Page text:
Jamaica 2015

Jamaica Capital City

Yearbook 2015

Jamaica 2015

Jamaica. In February, Parliament voted in favor of a bill that decriminalizes the possession of small quantities of marijuana for personal use. Holding will henceforth be considered a misdemeanor and not a crime. In addition, it was allowed to grow up to five cannabis plants, of which marijuana is made. Marijuana use for religious purposes, central to the rasta movement, was also legalized. Jamaica also plans to build a medical marijuana manufacturing industry and has taken steps to establish an authority to oversee legal cultivation and distribution of marijuana.

In August, an agreement was signed that gave Jamaica a US $ 130 million loan from the Inter-American Development Bank (IDB). According to COUNTRYAAH, Kingston is the capital of Jamaica which is located in North America. The loan will support the country’s economic reform program, which includes a strengthened and financially sustainable pension system.

  • Also see AbbreviationFinder.org for Jamaica country abbreviations, including geography, history, economy and politics.

Following an evaluation of the ongoing restructuring program, the International Monetary Fund (IMF) announced that Jamaica had been granted special drawing rights equivalent to approximately US $ 930 million, which gives the country the right to obtain foreign currencies in its own currency to bridge liquidity shortages and strengthen its ability to pay.

During a visit to Jamaica, British Prime Minister David Cameron pledged development aid to the region of US $ 544 million. However, Cameron refused to meet claims for damages because of past slave trade.

Jamaica Capital City

History. – M. Manley’s government sought to reduce dependence on the United States and the preponderant role of North American capital in important sectors of the economy (such as the bauxite industry); new relations were established with the Caribbean countries (in particular with Cuba) and a policy of reforms and expansion of public spending was initiated, aimed at correcting the profound social imbalances. The December 1976 elections strengthened the People’s National Party (PNP), which won 48 of the 60 seats in the Chamber (according to the Constitution, the 21 seats in the Senate, appointed by the governor, are distributed in the proportion of 13 to 8 between the majority and the opposition elected to the Chamber), but in the following years Manley found himself in more and more difficulties due to the worsening of the economic and social situation.

The rise in oil prices, between 1973 and 1980, in fact aggravated the traditional deficit of the trade balance, increasing the indebtedness with foreign countries, while the contrasts with foreign investors and the local bourgeoisie accentuated the recessive tendencies, and the measures of austerities, required by international creditors, imposed additional social costs. The growth of political violence culminated in the serious incidents, with hundreds of deaths, which accompanied the election campaign of 1980; the October elections saw a clear victory for the Jamaica Labor Party (JLP), which won 51 seats in the House.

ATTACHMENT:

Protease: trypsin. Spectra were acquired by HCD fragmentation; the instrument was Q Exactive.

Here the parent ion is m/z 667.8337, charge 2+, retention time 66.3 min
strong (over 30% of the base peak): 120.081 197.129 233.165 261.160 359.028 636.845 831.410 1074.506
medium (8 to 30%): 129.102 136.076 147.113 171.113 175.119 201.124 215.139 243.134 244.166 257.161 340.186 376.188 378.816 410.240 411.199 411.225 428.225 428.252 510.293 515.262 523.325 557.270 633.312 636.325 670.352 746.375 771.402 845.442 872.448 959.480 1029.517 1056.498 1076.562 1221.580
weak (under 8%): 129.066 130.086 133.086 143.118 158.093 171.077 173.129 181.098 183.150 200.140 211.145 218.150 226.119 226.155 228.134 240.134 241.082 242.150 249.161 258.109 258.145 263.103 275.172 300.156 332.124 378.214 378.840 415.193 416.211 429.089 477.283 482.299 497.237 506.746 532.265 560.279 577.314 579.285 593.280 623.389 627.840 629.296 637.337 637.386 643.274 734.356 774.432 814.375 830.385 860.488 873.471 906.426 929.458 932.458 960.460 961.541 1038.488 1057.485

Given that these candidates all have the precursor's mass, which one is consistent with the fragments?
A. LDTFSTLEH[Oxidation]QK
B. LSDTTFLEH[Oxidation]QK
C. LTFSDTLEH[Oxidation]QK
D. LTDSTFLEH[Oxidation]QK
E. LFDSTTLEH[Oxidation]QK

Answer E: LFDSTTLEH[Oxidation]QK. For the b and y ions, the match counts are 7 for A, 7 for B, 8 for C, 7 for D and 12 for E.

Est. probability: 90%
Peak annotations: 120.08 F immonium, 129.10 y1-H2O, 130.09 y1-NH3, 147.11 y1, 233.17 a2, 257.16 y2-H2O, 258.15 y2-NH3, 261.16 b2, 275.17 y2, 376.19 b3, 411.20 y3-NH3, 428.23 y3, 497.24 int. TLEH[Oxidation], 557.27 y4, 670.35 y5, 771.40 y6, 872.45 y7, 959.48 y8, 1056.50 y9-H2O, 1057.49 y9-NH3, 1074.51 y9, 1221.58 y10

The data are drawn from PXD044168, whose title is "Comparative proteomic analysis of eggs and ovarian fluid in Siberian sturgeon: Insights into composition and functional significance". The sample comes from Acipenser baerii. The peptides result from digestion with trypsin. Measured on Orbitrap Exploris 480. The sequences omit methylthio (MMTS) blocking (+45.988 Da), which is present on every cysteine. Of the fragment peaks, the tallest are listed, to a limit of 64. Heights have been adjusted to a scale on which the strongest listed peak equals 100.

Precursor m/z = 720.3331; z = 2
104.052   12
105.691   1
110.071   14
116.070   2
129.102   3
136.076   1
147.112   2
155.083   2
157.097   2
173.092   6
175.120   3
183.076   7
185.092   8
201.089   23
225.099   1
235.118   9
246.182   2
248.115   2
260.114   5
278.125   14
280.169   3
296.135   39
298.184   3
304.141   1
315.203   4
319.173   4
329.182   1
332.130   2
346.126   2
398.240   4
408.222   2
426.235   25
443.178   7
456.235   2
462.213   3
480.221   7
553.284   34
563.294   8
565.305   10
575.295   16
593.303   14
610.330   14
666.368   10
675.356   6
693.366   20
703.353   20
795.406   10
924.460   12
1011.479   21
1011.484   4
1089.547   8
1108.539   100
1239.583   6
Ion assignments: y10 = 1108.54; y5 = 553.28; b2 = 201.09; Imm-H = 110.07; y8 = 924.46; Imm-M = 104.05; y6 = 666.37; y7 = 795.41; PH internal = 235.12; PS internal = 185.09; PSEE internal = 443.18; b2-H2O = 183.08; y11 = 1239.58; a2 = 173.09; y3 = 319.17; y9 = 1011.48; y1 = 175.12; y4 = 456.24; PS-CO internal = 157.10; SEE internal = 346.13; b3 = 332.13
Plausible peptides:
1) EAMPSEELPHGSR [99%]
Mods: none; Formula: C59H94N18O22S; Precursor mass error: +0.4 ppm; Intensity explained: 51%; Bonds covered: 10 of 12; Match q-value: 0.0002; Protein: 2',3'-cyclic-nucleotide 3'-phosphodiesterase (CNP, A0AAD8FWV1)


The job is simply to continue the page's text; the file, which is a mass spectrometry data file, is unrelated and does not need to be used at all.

The new government, chaired by JLP leader E. Seaga, radically changed foreign policy (break in diplomatic relations with Cuba in 1981, participation in the invasion of Grenada in 1983) and tried to use Washington’s support to revive investments foreigners and obtain a more favorable attitude of international creditors. In December 1983 Seaga called sudden early elections, leaving only four days for the choice of candidates and not updating, as expected, the electoral lists: the consequent boycott of the PNP led to the formation of an entirely Labor Chamber (a constitutional amendment in the Senate allowed the appointment of 8 independents instead of opposition representatives).

On the economic level, the Labor government conducted a policy of privatization, incentives for foreign investments, reductions in public spending and internal consumption, in an attempt to cope with the difficult situation of the external accounts.

Despite these measures, the international crisis of the 1980s caused a sharp increase in foreign debt (which more than doubled between 1980 and 1989), among the highest in America in terms of per capita ; the fall in world demand particularly affected the production of bauxite and alumina, which in 1988 accounted for about half the value of total exports, and traditional plantation crops, severely damaged also by a violent hurricane in September 1988, while a moderate growth it recorded the tourism sector, which became the main source of foreign currency (after the illegal drug industry). The social effects of depression (real GNP per capita decreased by more than 2% annually between 1980 and 1988) and Seaga’s austerity policy continued to fuel tensions and conflicts; the phenomena of widespread violence and crime, also connected with drug trafficking, were also accompanied by episodes of corruption within the government structure.

In February 1989, later than the normal expiry of the legislature, the elections were held: the victory of the PNP, which obtained 45 seats in the Chamber, brought Manley back to the head of the government, who modified his line of foreign policy in a moderate sense and established good relations with the United States (meetings with Bush in March 1989 and 1990) and with other partners in the meantime, trying to revive trade relations with Caribbean countries. Substantial continuity with the Labor administration was also maintained in economic policy; austerity measures were agreed with the International Monetary Fund, but the economic and social situation remained difficult. Forced to resign for health reasons (March 1992), Manley was replaced at the head of the PNP and the government by PJ Patterson, who continued his policy.